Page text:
****Latest: President Obama interviews David Simon
****"Curious Grade for Teachers: Nearly All Pass" by Jenny Anderson (juking the stats)
"Bad Education" by Jonathan Mahler (check out paragraphs #3, #4, and the last three)
From Sean Woods. "HighWire. " Rolling Stone 5 Oct. 2006: 38‑39.
Why is the city of Baltimore so central a character on the show?
The Wire had to be in a second'tier city. If you are from a place where people used to actually have to make shit and sell it to other people, those jobs are dead and gone. There are two Baltimores: the one that's being rebuilt and another that got left behind. And that's ‑what the show is based on: that there's an America that America doesn't need. Either the middle class is becoming affluent and voting up to their pocketbooks, or they're slipping into poverty. People are not ascending to the middle class, and that was what used to make the country great. I think that ten years from now, The Wire is going to be seen as soft on America.
This season is a devastating look at the Bush‑era "No Child Left Behind" style of education.
The man is a fraud. He was a fraud in Texas. He's a fraud nationally. It's hard to describe how dysfunctional the Baltimore school system is, except that the kids this season represent the honest truth: We do not need ten percent of our population. The economy is fine, and half the African‑American males in Baltimore don't have jobs. So what are we training these kids for? We're training them for nothing. We're training them for the drug corner, and they know it. The corner is the new Bethlehem Steel.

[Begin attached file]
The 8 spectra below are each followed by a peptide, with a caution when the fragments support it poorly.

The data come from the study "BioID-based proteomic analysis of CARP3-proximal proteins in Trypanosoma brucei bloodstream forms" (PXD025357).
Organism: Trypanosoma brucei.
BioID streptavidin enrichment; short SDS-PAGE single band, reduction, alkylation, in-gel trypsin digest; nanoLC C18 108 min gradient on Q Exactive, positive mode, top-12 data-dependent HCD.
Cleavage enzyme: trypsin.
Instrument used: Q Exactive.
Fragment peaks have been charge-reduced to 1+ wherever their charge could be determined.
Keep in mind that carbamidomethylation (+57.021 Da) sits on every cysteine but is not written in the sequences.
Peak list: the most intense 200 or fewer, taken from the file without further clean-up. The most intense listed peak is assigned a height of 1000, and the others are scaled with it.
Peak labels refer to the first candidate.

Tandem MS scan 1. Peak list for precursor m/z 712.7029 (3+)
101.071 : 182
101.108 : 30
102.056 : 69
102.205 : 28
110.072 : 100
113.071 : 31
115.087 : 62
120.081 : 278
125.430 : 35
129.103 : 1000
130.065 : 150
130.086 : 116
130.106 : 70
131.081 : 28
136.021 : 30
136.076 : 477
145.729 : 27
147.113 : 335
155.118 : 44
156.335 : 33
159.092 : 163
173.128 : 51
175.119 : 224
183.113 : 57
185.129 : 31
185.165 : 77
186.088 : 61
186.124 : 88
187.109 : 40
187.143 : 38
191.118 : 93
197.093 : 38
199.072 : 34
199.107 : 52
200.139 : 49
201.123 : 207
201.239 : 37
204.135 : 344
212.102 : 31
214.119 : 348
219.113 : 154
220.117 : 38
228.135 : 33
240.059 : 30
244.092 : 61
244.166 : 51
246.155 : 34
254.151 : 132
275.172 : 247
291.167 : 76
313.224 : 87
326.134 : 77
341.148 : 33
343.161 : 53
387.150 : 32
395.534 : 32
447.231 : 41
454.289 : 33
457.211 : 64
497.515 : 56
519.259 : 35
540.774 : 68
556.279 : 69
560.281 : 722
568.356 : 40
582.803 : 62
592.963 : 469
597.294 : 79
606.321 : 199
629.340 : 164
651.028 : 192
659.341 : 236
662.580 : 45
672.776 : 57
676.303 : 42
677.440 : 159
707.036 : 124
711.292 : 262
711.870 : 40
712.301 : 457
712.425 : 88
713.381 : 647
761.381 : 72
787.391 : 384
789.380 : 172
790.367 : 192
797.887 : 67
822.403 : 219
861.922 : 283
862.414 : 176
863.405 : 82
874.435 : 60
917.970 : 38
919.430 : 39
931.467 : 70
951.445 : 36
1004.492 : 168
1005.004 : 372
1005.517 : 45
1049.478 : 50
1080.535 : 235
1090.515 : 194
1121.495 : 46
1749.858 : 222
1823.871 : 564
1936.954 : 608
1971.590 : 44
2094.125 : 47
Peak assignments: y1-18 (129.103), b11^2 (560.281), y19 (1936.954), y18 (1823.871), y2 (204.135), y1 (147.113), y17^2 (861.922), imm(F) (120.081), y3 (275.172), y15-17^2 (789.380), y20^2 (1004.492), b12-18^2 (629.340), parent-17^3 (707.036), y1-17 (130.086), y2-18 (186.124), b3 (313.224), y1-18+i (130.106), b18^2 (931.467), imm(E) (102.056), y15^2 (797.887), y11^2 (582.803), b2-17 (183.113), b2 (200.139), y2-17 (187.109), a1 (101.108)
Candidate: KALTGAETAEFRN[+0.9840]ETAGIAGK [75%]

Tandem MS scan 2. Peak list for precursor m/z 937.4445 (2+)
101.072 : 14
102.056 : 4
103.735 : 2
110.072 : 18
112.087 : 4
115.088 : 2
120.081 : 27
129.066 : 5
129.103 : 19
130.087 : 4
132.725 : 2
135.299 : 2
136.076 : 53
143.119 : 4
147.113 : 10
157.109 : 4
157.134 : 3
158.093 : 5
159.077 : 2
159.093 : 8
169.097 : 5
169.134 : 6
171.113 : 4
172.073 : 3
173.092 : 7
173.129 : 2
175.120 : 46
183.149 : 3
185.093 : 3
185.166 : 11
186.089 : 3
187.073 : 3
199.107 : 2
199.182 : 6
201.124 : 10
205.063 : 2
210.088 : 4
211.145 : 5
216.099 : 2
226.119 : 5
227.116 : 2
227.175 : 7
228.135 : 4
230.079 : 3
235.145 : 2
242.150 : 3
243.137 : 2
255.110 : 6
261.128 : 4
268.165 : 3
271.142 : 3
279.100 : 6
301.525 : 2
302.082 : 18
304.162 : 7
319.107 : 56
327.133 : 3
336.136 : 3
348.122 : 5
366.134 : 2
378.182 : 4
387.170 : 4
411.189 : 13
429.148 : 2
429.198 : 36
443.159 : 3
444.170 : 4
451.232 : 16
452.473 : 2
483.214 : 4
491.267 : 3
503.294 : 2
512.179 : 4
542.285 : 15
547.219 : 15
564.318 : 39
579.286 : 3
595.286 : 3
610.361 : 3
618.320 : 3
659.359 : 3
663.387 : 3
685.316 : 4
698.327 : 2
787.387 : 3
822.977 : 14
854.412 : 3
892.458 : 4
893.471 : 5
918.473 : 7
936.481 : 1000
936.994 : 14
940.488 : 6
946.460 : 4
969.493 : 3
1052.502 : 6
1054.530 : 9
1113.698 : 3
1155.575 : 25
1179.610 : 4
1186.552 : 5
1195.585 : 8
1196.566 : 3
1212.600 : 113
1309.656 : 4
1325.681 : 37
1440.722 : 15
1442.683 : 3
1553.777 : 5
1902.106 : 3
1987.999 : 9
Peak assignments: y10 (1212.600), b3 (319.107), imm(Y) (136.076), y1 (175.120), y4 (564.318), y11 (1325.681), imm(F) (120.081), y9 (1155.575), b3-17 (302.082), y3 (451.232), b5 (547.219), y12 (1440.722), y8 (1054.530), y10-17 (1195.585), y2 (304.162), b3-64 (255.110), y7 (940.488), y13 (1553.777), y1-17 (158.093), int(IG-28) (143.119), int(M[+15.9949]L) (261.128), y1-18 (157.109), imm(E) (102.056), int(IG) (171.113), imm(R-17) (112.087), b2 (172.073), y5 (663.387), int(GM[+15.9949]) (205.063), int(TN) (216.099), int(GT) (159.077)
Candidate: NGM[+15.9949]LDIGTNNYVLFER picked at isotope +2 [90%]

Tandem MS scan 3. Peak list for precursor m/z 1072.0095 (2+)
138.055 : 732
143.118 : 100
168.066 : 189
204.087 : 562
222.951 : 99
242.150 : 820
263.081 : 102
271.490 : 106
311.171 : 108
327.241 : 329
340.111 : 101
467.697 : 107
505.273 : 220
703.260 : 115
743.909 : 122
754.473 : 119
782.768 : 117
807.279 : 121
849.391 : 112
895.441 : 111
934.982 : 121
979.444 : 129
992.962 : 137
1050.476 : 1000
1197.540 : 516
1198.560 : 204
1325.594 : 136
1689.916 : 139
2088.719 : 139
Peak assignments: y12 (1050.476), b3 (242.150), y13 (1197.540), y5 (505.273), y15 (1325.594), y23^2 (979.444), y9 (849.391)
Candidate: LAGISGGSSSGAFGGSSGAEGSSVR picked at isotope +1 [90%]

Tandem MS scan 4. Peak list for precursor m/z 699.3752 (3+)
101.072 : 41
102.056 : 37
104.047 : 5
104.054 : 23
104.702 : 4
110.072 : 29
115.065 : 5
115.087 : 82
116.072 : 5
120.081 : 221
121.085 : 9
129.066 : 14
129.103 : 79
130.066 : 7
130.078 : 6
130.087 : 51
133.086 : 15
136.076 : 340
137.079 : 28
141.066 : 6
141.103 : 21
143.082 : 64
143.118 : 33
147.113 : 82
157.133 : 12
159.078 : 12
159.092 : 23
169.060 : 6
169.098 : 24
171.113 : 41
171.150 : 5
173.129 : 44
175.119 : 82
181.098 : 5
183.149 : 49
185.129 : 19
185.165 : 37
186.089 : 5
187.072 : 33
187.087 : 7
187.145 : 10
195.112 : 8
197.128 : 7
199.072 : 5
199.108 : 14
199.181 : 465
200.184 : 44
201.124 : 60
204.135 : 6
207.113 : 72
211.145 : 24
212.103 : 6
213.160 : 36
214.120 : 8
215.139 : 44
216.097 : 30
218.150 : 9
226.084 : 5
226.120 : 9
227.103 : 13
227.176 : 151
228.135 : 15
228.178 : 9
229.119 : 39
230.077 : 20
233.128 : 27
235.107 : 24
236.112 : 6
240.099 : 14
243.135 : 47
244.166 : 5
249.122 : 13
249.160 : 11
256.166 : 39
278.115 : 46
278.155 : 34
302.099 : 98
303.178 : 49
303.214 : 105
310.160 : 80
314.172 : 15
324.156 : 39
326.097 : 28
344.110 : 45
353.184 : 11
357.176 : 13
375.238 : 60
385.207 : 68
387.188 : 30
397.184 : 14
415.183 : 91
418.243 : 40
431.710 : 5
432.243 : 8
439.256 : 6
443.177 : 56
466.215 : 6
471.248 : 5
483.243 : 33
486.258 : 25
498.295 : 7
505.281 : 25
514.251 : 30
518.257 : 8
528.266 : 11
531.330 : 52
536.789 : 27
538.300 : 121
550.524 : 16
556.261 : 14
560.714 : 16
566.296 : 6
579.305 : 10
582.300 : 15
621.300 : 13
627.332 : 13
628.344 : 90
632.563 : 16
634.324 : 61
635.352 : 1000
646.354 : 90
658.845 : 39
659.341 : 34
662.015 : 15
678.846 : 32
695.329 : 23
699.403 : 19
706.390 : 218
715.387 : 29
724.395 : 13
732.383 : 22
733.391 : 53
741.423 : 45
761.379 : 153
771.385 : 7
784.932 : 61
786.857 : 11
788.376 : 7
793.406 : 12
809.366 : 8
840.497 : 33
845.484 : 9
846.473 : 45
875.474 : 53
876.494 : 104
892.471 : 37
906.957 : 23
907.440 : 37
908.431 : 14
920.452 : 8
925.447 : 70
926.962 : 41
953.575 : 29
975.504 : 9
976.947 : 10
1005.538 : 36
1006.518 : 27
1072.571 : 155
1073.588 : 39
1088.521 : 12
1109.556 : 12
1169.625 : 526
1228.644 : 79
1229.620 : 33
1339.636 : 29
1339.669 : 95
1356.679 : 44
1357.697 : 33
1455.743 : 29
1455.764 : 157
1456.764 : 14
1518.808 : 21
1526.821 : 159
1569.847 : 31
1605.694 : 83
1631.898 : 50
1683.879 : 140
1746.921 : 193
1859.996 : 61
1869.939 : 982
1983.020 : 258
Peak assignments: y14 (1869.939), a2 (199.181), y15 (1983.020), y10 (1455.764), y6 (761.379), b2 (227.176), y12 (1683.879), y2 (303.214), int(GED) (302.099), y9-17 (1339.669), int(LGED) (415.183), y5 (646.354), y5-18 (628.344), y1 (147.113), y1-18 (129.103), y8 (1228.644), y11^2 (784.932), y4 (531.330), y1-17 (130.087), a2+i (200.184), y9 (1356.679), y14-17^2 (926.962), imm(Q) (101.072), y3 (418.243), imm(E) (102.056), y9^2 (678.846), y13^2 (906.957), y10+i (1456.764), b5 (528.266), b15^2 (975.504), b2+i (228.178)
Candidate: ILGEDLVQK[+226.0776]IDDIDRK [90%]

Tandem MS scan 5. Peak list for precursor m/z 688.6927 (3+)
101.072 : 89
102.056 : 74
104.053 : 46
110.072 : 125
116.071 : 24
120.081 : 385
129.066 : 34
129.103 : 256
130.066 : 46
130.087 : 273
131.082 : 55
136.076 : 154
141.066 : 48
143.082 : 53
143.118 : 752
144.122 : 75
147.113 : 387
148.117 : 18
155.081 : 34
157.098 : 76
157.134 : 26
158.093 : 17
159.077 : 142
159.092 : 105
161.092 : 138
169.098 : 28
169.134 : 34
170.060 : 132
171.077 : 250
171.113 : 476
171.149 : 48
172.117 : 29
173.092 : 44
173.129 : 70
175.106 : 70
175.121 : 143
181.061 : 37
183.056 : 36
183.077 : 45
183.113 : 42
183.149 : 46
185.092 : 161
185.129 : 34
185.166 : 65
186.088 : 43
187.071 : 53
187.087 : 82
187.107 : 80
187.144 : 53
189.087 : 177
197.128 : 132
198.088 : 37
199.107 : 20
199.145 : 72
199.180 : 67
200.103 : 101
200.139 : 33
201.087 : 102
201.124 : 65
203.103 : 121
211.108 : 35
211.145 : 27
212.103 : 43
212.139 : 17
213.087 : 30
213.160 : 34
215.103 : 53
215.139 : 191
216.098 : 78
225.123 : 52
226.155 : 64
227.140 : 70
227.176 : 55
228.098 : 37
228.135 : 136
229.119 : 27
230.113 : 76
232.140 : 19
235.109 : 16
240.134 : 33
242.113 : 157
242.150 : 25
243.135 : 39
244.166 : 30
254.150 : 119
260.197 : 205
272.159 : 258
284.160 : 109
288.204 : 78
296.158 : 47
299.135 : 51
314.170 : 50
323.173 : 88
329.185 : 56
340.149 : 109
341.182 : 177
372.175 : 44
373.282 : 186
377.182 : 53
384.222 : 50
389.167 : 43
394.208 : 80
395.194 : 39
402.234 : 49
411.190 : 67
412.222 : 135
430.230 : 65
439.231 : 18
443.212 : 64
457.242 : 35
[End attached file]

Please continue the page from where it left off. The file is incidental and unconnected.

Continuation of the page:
You have created the toughest homosexual character in TV history with Omar, a guy who robs drug dealers for a living. Why make him gay?
We wanted to reflect the entire world. You might as well ask 'why we made the other thirty‑eight speaking parts straight. Omar is an independent operator, and he doesn't need to appease anybody in authority. Every character, except for Omar, is a prisoner of an institutional malaise that is distinctly American and very typically postmodern.
But isn't the individual overcoming the institution a classic American dream?
Yet these stories feel so much more real to me. How many individuals are bigger than the institution they serve? How many devour an institution? I've never seen anybody devour an institution. You know what matters in America? The share price, that's what fucking matters.